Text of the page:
Just before 3 a.m. on December 9, 2010 the staff of the exclusive Manhattan club, the Soho House, responding to a complaint about a leaking ceiling downstairs, knocked on the door of Room 20. When nobody answered they let themselves in and discovered 33-year-old Sylvie Cachay, unresponsive and submerged in an overflowing bathtub. She was pronounced dead at 3:33 a.m. that morning.
Last week, on March 22, Nicholas Brooks lost the final appeal of his 2013 conviction for murdering Cachay. The New York State Court of Appeals declared there to be “overwhelming evidence” that he was guilty of strangling and drowning his then-girlfriend.
Cachay and Brooks were an odd match from the beginning. She was 33, a talented and driven designer and entrepreneur. The daughter of successful Peruvian immigrants, she grew up in suburban Virginia and moved to New York after college for an internship with Marc Jacobs. She was an effusive and creative woman who so doted on animals that she once nursed and injured pigeon back to health in her Tribeca studio. One friend and business associate remembered her as “a perfect storm of insane talent, bringing something new, and a sparkling, magnetic personality.”
Brooks, on the other hand was a 24-year-old year college dropout who spent his days sleeping and smoking pot and his nights partying. Friends described him as nice but aimless. He lived off a trust fund supplied by his father Joseph Brooks, who had made his fortune composing advertising jingles and songs for film including You Light Up My Life which earned him an Oscar in 1977. In 2009, Joseph was charged with over one hundred counts of sexual assaults on women aged 18 to 30. The indictment against him alleged he lured women to his apartment through Craigslist, promised them roles in a film, plied them with alcohol, encouraged them to strip, and then raped them.
On their first date, in the summer of 2010, Cachay and Brooks took her dogs for a walk. As they approached a small crowd on the street in the West Village, one of her toy poodles was startled and ran into traffic. Brooks drove with Cachay to to the animal hospital and consoled her as she wept, grief-stricken when the dog was put to sleep later that night.
The loss of her dog was one in a series of recent disappointments for Cachay. After working as a designer for Tommy Hilfiger and Victoria’s Secret, she launched her own successful swimwear line and in 2009 a beaming Cachay, her long dark hair cascading over her shoulders, showed her collection at the Mercedes Benz Fashion Week Swim in Miami.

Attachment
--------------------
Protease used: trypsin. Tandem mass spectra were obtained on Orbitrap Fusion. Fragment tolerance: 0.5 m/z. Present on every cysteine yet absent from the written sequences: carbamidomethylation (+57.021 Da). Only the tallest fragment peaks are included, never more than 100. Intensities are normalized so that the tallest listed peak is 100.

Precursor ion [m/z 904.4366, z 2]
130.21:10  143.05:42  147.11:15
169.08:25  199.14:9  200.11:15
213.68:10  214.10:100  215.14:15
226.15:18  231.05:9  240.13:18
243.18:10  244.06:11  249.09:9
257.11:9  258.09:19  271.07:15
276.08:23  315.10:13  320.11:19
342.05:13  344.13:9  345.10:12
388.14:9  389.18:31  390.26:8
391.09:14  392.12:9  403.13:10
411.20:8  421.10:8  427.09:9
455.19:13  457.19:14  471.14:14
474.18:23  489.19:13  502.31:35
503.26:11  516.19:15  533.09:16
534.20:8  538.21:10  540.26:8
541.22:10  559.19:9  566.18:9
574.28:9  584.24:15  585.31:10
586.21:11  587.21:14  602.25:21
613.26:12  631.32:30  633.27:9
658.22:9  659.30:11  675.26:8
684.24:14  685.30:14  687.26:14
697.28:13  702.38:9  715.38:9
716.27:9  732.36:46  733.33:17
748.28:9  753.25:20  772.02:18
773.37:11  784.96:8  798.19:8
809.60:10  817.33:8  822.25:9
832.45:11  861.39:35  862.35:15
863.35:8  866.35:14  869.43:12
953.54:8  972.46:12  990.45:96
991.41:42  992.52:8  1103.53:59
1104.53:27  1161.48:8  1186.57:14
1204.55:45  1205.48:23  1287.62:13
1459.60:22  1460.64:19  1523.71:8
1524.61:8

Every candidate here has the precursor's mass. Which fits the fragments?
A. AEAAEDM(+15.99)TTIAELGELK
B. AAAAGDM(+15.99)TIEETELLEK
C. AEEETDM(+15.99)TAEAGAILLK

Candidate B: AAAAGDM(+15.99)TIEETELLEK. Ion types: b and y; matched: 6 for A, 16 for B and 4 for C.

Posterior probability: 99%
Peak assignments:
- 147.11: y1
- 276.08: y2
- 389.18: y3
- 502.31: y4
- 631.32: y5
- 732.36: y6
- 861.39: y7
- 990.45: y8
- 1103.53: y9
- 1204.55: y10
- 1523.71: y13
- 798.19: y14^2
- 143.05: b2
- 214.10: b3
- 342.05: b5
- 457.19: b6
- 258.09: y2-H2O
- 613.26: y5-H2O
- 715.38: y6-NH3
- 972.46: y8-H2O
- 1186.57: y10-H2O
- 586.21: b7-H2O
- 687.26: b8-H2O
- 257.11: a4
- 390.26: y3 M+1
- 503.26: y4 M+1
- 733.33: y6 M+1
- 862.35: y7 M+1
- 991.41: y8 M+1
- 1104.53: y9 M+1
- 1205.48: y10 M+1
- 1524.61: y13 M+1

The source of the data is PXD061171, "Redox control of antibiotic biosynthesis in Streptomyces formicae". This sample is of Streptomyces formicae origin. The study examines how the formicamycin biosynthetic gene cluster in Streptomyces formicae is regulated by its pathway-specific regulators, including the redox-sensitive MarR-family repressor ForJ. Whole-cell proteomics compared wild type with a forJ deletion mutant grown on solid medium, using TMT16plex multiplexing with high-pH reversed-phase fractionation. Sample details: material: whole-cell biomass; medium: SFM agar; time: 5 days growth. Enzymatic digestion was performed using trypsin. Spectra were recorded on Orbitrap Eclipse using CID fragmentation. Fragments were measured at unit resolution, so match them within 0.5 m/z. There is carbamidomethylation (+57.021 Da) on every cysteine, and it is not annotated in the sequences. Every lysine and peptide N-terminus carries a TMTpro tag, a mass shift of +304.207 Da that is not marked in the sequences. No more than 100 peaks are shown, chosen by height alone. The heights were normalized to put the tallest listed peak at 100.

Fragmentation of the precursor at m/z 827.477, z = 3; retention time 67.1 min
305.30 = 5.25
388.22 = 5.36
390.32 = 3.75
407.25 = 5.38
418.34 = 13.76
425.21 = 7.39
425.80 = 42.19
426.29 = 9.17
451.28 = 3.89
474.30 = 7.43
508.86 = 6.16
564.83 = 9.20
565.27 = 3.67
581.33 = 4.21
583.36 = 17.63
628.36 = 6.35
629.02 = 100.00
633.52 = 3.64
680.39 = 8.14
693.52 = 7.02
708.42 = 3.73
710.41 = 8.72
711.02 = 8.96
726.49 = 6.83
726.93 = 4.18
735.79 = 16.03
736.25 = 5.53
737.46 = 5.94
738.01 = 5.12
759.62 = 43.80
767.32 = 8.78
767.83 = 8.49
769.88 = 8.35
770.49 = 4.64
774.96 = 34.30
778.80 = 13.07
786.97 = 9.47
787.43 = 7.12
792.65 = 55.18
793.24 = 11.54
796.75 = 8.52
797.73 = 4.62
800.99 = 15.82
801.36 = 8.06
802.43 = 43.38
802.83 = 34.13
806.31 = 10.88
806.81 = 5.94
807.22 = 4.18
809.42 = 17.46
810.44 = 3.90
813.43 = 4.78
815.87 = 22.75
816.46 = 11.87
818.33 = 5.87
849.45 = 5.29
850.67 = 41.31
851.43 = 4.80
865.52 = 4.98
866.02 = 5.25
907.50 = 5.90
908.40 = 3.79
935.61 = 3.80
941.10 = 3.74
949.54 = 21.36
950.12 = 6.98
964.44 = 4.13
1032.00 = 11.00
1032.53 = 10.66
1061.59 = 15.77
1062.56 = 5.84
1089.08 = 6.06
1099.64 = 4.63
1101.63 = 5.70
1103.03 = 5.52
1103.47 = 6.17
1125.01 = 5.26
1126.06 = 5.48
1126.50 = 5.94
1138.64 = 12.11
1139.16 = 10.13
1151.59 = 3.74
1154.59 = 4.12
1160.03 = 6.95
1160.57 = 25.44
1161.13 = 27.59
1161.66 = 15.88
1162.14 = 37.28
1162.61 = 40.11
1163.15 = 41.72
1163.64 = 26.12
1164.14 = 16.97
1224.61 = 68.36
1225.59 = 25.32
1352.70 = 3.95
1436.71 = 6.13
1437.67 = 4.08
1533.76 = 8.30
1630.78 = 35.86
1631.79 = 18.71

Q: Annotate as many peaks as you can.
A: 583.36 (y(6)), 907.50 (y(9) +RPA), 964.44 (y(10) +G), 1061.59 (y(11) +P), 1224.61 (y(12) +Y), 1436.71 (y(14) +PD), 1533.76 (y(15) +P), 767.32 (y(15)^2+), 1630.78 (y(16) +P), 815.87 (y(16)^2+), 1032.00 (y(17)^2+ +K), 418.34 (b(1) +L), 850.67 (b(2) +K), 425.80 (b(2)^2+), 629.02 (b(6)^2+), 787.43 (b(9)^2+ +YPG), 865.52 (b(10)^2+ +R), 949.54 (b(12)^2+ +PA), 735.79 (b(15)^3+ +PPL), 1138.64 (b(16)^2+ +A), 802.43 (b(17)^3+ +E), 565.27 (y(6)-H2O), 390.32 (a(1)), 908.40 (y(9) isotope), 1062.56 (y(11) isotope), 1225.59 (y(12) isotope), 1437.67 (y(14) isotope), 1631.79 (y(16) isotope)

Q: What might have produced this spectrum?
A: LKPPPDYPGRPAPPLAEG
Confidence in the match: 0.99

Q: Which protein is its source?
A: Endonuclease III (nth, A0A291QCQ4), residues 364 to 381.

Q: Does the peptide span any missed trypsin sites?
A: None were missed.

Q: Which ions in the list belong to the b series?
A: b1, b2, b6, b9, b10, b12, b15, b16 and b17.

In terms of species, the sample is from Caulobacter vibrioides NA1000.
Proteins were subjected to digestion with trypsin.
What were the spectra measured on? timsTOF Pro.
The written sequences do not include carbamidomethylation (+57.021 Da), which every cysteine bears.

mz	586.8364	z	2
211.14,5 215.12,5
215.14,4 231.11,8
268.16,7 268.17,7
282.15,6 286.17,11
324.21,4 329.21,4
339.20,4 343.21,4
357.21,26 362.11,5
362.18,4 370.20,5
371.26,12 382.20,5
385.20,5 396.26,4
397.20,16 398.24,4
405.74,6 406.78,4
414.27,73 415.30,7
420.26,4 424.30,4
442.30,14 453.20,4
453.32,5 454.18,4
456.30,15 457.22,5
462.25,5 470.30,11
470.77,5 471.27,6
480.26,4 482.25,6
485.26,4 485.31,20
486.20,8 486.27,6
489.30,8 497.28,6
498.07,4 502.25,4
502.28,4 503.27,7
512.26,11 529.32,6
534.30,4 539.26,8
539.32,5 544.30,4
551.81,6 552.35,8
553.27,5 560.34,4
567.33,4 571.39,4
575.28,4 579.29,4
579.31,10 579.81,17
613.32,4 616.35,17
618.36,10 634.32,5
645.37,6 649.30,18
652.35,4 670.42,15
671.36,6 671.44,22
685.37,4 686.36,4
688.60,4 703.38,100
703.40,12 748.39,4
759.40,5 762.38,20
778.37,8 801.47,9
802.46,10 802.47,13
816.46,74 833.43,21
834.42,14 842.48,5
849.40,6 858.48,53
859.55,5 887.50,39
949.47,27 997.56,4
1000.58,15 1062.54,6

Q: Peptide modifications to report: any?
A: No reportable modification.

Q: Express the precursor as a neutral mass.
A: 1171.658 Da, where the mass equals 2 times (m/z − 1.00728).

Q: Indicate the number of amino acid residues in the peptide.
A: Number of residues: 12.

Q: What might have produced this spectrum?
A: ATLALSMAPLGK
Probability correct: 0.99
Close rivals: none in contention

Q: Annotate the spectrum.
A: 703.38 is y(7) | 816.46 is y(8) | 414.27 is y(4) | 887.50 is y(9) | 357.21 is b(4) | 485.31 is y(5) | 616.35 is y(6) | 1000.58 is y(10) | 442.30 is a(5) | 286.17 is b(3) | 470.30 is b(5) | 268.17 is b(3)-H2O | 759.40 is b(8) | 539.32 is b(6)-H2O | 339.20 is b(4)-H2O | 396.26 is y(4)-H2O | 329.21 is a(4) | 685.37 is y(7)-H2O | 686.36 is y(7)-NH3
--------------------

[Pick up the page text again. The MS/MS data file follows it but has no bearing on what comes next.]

But as the bottom fell out of the economy, her investors pulled out of the venture and Cachay lost her funding. She took a job designing for Ann Cole but missed her creative freedom. She joined Soho House, an exclusive club in the Meatpacking District of Manhattan in part as an effort to network and continue to expand her career.
The romance was troubled throughout. The couple fought and made up constantly. Cachay discovered that Brooks was cheating on her with prostitutes and stealing money from her bank account. By November Cachay swore to her friends and family that she was ending the toxic relationship. But on December 7, Brooks came to Cachay’s apartment asking for her forgiveness. They fought, made up, and had sex. Brooks gave Cachay a Xanax. At some point one of them knocked over a candle, setting her bed on fire. They extinguished the flames but decided to spend the night in one of the rooms at the Soho House because of the damage and smell.
Video surveillance shows Cachay and Brooks checking in a little after midnight. Drowsy and medicated, Cachay was escorted to the room by an employee while Brooks filled out the paperwork. At 2:18 a.m. the cameras captured Brooks leaving Soho House. Shortly after, a room on the fourth floor reported that water was leaking through their ceiling. Employees entered Room 20 and found Sylvie’s body in the bathtub. She was wearing a turtleneck, underwear, and her watch. When Brooks returned to the room at 5:30 a.m. police brought him in for questioning and charged him with Cachay’s death, alleging that the two fought, that Brooks strangled his girlfriend, filled the bathtub with water, drowned her, and then left to go drinking at the bar Employees Only.
What had this father passed down to his son? For a young man raised to see women as throwaway objects, Sylvie was a woman who demanded more — a lot more. Is this why he wrapped his hands around Sylvie’s throat and held her under the water in the Soho House bathtub?
In 2013 Nicholas Brooks was convicted of the second degree murder of Sylvie Cachay and sentenced to 25 years to life in prison. Now, with his final appeal exhausted, Cachay’s family hopes to pursue the $12.5 million they were awarded in a civil wrongful death suit.
They believe he’s still receiving royalty checks from the estate of his late father.